Fox and Crow in “Be Patient, Patient” (1944)

The Fox and Crow are brought to you this week in a title-free form, courtesy of an otherwise pretty good original 35mm Technicolor nitrate print!

But first, a little news from the Thunderbean corner:

We’ve been busy around here — but that’s not so unusual. Four more of the Thunderbean ‘special sets’ are nearly done, with three on the immediate path to being finished as well. A scanning trip is in order to get these all ready and scan some things for other new sets; we’re aiming to have this batch out in June. Keep checking The Thunderbean Shop for further updates.

On the ‘official’ sets, Technicolor Rainbow Parades are taking over my summer for a little bit here; I’m hoping we can get through the set soon but it’s taking some time to clean them up to the level we like. We’re using the resources we have to get this title and the Bunin title finished, along with getting the already finished Mid Century Modern 3 to replication as soon as we can. I’m really chomping at the bit to move everything forward faster than always possible, and am eternally an optimist despite anything getting in the way, so we’ll get them all done!

Now — today’s cartoon!

Be Patient, Patient (1944) is a well designed and decently animated little short. In this sort of bizarrely written film, the Fox is stuck at home in his mansion with a note from the doctor to limit his diet. Upon seeing an ad from “Black’s Market”, he decides to go on a dining adventure, delivered by armored truck. Of course, the crow, living in a telephone pole, has tapped the Fox’s phone, so once the food is delivered, he dresses as a doctor, pontificating nonsense while sampling the Fox’s large dining room spread. He manages to knock the Fox out cold with a loud drum solo, and as he’s loading up the entire contents of the table into a wheelbarrow, the Crow changes his plans, dressing like an angel to fool the Fox into thinking he’s died. In the process, the Fox falls into wet cement dressed as an angel. He pulls the Crow (also dressed as an angel) into the cement. They both jump out, and in the process of the Fox chasing the Crow, they both harden into statues. The film ends with them being displayed as a statue (are they dead?) with a description on the platform that reads “Vice Vs. Virtue”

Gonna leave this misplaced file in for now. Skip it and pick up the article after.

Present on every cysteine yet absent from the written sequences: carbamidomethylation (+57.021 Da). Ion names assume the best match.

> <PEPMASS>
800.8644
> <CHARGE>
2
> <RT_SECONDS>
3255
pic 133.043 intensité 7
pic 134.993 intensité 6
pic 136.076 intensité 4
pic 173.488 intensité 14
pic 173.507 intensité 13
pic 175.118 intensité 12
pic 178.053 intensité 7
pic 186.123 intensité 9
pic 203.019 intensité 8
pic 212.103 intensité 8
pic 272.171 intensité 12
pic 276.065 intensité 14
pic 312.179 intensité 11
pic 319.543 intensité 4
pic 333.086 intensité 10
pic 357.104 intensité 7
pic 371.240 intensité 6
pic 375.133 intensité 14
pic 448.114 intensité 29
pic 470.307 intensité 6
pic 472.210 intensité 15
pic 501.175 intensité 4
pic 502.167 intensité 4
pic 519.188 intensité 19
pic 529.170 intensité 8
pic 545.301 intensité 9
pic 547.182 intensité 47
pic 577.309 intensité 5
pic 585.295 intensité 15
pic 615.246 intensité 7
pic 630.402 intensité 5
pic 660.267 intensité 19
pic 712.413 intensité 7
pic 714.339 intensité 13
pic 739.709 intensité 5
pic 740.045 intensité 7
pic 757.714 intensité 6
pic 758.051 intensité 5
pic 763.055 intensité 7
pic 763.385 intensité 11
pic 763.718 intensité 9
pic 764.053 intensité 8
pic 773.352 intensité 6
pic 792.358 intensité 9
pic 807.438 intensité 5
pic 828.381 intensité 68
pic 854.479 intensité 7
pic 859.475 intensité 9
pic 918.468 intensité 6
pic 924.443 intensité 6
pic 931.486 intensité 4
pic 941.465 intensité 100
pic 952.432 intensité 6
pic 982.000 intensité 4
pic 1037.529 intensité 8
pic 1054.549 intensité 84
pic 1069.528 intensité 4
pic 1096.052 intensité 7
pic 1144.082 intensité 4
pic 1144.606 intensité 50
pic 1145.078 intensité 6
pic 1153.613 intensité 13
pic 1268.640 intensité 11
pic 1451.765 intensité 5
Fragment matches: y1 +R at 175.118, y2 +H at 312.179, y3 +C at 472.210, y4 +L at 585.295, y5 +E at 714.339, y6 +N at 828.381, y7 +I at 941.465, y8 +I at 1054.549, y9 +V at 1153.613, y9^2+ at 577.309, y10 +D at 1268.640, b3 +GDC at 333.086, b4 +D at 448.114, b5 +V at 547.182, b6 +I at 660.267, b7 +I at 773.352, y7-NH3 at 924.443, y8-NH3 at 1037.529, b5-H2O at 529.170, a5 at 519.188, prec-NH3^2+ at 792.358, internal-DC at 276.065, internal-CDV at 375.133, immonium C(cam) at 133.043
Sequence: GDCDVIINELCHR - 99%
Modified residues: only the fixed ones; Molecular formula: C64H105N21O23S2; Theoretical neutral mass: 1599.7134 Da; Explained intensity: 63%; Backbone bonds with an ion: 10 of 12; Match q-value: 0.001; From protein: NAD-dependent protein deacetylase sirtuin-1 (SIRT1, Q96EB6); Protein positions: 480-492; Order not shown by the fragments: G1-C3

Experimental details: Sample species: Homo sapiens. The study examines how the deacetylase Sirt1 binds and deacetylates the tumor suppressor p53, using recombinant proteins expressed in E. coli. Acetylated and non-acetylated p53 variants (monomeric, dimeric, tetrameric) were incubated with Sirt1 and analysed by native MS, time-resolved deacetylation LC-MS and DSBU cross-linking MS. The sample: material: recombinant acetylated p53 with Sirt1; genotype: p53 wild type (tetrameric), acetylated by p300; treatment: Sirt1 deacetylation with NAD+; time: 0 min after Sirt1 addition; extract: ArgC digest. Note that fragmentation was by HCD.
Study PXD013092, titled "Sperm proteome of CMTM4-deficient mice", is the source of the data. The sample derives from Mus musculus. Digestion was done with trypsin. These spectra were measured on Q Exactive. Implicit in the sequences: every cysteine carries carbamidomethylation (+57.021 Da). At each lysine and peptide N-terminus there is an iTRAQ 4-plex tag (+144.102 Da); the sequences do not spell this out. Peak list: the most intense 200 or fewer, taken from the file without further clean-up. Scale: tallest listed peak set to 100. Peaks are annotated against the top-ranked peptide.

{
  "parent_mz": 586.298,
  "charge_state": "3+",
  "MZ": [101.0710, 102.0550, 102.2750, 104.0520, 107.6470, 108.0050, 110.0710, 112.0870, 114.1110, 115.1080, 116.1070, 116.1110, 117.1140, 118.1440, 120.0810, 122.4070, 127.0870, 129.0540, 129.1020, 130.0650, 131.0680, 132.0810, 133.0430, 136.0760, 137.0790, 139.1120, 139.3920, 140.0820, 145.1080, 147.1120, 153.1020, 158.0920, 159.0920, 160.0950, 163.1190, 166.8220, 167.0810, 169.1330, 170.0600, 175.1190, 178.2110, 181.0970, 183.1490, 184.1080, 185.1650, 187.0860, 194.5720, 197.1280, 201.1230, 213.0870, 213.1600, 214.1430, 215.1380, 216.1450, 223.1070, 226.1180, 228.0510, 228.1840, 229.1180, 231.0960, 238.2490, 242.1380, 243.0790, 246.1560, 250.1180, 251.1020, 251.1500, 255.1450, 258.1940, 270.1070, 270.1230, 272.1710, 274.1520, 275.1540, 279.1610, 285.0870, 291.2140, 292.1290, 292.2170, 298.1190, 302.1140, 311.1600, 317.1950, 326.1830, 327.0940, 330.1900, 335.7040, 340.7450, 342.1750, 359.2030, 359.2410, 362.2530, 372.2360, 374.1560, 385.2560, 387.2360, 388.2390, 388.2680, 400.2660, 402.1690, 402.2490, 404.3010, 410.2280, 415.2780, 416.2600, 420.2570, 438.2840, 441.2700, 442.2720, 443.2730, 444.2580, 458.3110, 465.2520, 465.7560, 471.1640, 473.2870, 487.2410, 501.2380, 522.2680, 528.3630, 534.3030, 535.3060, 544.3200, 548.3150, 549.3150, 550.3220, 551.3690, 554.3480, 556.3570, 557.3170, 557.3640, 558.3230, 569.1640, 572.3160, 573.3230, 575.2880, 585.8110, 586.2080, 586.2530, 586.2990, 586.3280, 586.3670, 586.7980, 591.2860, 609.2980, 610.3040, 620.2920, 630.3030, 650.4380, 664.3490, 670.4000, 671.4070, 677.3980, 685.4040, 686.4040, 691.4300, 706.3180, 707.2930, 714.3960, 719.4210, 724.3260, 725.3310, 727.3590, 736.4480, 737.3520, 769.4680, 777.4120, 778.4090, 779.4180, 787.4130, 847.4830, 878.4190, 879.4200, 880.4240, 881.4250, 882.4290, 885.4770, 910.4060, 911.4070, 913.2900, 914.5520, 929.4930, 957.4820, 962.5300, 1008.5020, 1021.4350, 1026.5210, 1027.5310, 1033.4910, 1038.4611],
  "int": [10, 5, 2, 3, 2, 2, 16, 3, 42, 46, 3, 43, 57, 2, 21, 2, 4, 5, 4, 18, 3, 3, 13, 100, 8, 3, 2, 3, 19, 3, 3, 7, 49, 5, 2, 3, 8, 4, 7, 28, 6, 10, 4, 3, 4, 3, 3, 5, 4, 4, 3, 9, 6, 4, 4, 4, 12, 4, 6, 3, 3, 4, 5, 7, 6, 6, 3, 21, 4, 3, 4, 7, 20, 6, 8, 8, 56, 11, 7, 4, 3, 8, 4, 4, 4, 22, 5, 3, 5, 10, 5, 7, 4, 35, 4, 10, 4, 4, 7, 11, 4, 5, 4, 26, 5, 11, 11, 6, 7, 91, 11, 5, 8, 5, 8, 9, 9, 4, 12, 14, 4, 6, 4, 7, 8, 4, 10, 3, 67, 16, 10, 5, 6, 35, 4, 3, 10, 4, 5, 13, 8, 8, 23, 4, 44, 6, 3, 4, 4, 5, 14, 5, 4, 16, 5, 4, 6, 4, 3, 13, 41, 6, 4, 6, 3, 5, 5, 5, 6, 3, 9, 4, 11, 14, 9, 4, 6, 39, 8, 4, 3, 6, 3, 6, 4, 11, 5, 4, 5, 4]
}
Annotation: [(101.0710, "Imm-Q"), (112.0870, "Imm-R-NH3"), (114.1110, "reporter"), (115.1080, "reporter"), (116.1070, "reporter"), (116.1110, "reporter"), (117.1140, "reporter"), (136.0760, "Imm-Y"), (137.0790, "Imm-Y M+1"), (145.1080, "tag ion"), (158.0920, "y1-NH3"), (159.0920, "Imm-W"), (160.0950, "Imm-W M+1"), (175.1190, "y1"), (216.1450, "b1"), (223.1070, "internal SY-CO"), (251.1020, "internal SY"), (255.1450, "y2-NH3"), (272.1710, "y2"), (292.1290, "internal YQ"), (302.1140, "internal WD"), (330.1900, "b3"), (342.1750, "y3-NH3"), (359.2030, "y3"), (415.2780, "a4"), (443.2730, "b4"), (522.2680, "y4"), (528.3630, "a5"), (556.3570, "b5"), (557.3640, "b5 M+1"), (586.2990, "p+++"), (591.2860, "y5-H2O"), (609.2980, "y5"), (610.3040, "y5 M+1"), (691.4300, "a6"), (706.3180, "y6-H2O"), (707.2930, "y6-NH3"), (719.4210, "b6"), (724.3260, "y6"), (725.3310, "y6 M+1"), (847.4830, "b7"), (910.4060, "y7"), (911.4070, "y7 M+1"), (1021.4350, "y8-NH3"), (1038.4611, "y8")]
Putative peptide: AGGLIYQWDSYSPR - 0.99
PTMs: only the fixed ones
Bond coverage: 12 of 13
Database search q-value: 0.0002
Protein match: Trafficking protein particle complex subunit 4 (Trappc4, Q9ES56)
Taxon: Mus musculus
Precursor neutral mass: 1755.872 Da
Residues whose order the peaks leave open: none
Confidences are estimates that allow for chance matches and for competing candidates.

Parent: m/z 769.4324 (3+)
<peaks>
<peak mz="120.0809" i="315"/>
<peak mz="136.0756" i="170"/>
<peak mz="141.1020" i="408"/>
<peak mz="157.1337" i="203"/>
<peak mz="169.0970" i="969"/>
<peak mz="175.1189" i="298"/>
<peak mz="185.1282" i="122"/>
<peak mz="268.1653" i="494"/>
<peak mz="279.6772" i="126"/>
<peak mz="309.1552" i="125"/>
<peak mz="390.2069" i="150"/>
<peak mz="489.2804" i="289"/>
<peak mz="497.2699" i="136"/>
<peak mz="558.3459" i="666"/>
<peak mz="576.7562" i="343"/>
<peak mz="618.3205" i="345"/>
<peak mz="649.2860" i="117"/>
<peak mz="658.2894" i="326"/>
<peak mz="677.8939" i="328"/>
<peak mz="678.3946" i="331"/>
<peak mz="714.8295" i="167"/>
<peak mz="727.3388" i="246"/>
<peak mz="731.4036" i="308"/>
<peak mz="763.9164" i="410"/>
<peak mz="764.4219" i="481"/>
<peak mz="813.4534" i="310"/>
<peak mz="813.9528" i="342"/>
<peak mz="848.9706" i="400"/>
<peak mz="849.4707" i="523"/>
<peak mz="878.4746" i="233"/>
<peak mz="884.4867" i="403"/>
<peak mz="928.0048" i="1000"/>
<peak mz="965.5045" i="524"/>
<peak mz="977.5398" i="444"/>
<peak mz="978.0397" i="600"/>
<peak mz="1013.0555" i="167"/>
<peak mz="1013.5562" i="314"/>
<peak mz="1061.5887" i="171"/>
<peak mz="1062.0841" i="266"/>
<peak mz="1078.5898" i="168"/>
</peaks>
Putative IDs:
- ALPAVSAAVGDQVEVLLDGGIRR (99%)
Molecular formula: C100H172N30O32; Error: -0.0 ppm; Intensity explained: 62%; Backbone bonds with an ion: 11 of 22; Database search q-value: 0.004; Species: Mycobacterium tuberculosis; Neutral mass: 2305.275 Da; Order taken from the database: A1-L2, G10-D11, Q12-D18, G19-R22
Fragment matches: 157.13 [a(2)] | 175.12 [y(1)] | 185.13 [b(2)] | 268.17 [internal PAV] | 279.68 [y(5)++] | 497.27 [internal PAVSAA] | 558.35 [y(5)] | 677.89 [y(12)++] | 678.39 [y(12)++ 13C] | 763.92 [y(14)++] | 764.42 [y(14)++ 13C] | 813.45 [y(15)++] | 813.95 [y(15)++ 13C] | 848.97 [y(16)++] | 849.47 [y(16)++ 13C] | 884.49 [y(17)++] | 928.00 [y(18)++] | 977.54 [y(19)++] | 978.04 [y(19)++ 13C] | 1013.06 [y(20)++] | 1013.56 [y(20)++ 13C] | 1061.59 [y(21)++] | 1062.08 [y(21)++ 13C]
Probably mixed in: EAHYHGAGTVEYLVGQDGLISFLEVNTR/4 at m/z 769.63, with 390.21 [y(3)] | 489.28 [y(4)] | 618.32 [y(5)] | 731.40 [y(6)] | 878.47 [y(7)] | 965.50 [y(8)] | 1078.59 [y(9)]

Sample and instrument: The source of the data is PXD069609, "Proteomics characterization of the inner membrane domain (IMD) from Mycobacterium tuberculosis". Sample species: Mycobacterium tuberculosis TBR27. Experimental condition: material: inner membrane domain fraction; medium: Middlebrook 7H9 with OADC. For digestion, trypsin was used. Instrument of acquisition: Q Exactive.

I wish I could say this cartoon lived up to its absolutely bizarre story, but it doesn’t really reach levels of great comedy. At times, the animation is beautifully done, and the voice work is pretty great throughout. The direction, despite lots of possibilities just doesn’t have the timing or design to pull off the best gags in a funnier way. By the end you can smile at some of the funny situations and definitely recognize the well-drawn and animated parts that are especially entertaining, but it just never reaches potential.

Over the years, I’ve found I’m enjoying the Fox and Crow cartoons more. I think part of it is that I’m enjoying specific aspects of the production rather than the film as a whole being the overarching reason to watch. In this particular cartoon, I find the layout and animation to be the strong suits.

I always wondered what the staff at Columbia that worked on Fox and Crow’s thought of the Tom and Jerry or other really great cartoons coming out at the same time; perhaps because they had characters that were largely dialogue driven they didn’t visualize the comical possibilities of the visual humor as much. Perhaps the comic book versions of the characters drove some of this, perhaps just the studio’s tendency to over dialogue their films is to blame.

This print, sadly, doesn’t have the titles or end title, but it’s an otherwise pretty decent 35mm IB Technicolor nitrate print. I really love how beautiful these look big, so watch this as big as you are able, and make sure you have it set for HD.

Have a good week everyone!